Woman using phonebook from 1946 to help find homes of old ancestors in Toronto
Jill Lawrence, who actually worked for Bell Canada for 16 years, didn't hesitate when she saw a Toronto phonebook, by the Bell Telephone Company and dating all the way back to 1946, for sale on a Facebook marketplace.
"This book popped up because the Mission Thrift Shop in Belleville went to an online store and the manager posted the book," Lawrence told blogTO. "I got [to Belleville] about two days later and I really couldn't resist opening it as soon as I got in the car."
The vintage phonebook in Lawrence's possession was printed about 70 years after the very first in 1879. What used to be found in nearly every home across the city, now serves as an interesting piece of history.
"This phonebook is so new in telephone technology that it even instructs you how to make a phone call. It goes through how to lift the receiver, put your finger in the hole, bring the dial clockwise and let it go," says Lawrence.
"There's been so many exciting discoveries, a lot of different little shops and businesses."
Lawrence has been able to find the shared home address of her grandparents and great-grandparents in the Beaches neighbourhood.
"I had grandparents that took a really big risk and left the rental market and put their money into a piece of real estate. And my great grandparents lived above them to be able to make ends meet," she says.
"I always assumed that they bought it in the 1950s, but they're already in this house in this book in '46."
She's also been able to track down long-forgotten information on her husband's side.
"My father-in-law who hasn't heard his childhood phone number for about 70 years got to hear it again for the first time."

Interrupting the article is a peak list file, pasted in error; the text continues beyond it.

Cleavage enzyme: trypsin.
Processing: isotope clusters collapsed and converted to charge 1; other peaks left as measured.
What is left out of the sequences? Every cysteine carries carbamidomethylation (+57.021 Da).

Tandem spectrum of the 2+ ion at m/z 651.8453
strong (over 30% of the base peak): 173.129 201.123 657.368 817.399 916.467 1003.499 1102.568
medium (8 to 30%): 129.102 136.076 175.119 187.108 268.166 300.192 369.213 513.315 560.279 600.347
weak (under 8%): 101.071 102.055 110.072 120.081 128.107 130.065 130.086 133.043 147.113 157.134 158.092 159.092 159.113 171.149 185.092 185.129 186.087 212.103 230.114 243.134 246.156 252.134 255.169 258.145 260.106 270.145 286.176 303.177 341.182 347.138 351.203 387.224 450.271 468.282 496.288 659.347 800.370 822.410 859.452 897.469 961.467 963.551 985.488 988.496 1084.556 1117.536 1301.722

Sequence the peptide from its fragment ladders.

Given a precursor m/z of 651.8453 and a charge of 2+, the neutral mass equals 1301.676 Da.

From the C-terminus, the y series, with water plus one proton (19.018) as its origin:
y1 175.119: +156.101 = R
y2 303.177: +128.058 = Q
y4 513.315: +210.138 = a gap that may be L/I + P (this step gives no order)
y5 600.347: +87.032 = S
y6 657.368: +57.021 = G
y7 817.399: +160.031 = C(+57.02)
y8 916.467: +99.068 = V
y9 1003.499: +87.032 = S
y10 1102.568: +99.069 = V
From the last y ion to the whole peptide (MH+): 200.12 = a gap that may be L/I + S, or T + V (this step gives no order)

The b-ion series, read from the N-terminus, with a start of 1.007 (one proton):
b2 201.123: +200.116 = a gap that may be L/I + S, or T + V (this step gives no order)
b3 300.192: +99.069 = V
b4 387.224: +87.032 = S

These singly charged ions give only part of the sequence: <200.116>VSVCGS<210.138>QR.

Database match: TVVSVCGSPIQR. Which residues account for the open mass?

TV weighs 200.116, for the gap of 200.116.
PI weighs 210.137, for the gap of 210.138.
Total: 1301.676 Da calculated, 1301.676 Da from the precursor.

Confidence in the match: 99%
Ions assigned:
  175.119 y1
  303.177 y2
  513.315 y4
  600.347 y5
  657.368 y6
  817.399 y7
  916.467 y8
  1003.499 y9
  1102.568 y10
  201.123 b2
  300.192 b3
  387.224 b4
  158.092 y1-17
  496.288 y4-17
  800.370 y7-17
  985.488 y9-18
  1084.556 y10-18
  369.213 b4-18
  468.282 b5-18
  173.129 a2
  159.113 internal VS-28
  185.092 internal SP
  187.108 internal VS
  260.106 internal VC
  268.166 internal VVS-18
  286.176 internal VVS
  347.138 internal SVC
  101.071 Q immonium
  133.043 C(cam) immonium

Lawrence has also taken to Facebook to help others find old family member's homes using the phonebook. She's now used the physical directory to help about 20 individuals who have directly reached out to her.
"This woman reached out to me and said, 'If you could, could you just check and see if my last name is in it,'" Lawrence says.
"I did and there was one listing. I sent [a photo of the page] back to her. She wrote me back about 10 minutes later and said, 'Thanks to you, I googled that address. The home is currently on the market for rent and I just got to take a virtual tour of my family home.'"
Lawrence says she's enjoyed sharing the information with whoever she can in hopes that they'll be able to connect with a piece of their family past.
"It's a deeply personal thing and if it has meaning and it provides a smile in their day, it's worth it," she says.
"This type of experience really fills me with glee and I just think that might happen for others too, so that's really the only motivator. That's all there is to it."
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